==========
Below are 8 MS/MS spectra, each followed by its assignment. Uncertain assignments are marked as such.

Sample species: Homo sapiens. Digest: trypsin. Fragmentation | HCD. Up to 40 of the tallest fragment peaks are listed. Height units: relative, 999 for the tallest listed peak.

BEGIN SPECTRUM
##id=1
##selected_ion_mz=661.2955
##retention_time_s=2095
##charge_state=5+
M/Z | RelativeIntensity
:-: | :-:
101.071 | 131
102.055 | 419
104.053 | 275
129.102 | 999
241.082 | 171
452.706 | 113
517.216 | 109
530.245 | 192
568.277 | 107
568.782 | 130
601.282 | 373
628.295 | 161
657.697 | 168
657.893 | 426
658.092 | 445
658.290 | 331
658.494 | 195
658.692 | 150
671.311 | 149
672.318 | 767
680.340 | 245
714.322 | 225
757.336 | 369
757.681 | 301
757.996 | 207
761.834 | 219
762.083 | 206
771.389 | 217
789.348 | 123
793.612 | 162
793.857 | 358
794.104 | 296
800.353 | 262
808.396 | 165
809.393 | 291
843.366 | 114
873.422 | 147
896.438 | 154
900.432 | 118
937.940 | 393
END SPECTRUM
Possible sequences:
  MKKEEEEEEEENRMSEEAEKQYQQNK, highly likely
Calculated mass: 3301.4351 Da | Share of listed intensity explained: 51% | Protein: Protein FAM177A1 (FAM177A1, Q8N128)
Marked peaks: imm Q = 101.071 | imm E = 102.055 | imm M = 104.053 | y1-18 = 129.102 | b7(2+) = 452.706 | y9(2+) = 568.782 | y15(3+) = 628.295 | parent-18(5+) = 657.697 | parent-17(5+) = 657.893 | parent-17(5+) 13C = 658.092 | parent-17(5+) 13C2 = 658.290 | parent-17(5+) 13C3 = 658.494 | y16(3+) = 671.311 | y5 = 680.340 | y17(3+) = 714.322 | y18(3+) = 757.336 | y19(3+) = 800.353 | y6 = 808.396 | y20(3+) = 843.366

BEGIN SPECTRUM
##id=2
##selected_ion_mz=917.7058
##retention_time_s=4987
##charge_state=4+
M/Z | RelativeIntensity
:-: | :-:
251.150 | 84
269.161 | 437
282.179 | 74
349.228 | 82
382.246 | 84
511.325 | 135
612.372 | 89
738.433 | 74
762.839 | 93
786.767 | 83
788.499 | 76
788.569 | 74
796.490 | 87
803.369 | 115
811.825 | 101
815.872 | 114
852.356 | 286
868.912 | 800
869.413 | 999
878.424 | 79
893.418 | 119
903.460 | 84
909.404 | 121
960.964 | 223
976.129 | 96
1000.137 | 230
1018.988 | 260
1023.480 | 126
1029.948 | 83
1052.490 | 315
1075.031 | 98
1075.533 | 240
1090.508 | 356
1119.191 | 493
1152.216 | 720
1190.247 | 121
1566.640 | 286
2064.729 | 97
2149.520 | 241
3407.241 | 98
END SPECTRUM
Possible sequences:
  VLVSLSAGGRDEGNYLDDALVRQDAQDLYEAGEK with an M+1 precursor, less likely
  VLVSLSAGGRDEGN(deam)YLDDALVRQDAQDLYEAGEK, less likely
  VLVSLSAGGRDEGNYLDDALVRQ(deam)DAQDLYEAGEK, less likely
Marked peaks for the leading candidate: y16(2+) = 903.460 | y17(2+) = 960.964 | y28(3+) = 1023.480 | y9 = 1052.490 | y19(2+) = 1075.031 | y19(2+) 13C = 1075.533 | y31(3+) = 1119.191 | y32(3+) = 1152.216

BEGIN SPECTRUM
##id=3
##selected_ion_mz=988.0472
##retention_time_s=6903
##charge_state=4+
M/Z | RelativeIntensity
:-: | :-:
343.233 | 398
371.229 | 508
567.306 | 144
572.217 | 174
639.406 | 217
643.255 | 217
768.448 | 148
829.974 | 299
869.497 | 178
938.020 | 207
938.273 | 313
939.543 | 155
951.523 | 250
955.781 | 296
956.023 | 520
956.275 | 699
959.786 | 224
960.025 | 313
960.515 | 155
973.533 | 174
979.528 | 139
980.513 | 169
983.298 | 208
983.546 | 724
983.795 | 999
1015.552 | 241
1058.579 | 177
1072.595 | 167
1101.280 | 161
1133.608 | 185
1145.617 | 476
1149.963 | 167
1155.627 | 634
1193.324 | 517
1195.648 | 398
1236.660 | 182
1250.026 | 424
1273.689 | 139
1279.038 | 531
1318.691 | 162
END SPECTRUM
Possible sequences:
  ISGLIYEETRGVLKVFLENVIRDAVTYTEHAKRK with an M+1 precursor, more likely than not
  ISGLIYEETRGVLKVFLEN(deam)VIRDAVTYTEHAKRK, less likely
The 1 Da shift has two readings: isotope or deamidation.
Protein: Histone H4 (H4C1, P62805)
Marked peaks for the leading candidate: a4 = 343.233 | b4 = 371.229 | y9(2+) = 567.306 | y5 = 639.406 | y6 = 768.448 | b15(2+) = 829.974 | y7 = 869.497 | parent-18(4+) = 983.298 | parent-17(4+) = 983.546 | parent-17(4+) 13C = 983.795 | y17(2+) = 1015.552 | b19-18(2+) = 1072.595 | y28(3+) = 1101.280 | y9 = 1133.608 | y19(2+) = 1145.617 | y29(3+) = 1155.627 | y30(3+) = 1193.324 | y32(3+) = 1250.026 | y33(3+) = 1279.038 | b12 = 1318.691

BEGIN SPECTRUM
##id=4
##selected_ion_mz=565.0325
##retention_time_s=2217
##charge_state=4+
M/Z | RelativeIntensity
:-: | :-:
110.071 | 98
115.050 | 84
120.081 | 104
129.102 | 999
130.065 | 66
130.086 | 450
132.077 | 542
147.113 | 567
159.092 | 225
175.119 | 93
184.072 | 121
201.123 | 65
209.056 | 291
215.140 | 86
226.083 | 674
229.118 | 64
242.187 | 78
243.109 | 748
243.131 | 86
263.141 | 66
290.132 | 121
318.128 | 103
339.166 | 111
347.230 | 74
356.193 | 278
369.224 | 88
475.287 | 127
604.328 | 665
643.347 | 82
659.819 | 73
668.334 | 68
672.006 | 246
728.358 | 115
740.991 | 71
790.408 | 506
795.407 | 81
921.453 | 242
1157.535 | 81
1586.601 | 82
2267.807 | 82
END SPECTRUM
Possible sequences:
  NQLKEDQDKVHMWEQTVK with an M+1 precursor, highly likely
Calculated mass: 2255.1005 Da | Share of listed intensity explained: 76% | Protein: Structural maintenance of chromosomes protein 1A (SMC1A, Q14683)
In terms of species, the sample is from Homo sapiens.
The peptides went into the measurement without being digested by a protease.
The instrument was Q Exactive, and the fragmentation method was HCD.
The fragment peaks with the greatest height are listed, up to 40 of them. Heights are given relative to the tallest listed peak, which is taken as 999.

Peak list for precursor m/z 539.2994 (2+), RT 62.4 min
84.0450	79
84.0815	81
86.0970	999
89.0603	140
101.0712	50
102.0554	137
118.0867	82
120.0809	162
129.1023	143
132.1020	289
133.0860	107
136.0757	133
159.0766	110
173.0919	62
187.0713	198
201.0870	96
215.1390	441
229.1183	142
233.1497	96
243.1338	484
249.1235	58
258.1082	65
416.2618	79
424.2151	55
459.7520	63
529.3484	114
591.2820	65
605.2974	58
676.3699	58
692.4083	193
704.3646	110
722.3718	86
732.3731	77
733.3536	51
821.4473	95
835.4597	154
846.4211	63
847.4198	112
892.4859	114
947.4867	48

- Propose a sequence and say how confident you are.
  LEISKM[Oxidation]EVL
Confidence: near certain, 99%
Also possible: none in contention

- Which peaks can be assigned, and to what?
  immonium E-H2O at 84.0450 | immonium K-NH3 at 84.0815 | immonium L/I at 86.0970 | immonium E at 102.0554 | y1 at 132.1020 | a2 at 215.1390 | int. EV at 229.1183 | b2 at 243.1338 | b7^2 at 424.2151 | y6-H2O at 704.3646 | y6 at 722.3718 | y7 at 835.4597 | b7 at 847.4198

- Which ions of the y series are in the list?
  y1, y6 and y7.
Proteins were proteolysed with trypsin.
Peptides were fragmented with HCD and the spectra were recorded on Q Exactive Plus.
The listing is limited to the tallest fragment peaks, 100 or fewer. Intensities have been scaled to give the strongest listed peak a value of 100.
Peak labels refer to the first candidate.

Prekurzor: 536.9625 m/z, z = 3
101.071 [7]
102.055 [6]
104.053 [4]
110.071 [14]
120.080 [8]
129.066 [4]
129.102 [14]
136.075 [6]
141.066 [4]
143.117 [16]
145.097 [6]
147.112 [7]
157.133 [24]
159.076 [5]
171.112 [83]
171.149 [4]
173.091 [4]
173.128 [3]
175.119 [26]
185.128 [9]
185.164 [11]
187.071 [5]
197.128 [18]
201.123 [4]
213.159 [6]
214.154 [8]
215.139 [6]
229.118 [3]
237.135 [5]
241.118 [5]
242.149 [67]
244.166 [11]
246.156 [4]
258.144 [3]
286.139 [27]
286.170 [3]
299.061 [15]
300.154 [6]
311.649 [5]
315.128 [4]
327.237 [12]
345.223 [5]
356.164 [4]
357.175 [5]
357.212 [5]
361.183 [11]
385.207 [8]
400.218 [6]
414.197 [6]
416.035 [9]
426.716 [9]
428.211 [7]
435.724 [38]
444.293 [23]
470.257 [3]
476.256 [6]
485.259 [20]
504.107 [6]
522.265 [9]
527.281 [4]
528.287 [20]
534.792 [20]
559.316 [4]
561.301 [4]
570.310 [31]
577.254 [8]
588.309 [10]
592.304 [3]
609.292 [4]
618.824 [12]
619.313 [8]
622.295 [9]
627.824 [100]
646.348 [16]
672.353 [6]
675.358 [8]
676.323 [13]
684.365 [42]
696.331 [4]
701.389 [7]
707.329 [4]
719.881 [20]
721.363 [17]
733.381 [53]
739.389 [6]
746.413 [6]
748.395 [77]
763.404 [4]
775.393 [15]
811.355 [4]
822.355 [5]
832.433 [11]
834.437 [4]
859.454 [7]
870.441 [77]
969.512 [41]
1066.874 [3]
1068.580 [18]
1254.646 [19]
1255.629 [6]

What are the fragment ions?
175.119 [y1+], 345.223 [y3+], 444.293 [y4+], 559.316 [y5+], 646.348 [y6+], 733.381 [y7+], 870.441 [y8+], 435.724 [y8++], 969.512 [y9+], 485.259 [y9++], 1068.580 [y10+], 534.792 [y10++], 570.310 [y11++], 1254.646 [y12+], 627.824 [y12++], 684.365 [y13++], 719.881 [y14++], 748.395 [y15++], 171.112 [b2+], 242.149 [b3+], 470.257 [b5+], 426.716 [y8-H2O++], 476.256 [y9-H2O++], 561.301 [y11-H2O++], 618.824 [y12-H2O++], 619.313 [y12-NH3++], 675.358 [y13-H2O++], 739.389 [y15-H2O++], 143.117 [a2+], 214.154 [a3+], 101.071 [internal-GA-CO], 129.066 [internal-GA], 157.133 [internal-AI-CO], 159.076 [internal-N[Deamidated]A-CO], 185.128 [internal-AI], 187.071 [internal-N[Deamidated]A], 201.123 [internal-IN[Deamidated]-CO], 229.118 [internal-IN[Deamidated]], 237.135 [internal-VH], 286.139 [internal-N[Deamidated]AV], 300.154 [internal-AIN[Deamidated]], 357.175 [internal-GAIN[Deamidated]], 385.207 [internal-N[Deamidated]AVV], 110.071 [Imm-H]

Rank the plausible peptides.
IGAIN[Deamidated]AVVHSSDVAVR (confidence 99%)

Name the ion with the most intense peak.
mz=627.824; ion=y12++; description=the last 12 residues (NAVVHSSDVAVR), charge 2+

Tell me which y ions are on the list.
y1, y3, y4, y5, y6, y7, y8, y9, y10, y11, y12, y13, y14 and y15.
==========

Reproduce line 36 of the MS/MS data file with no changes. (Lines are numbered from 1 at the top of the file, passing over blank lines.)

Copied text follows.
762.083 | 206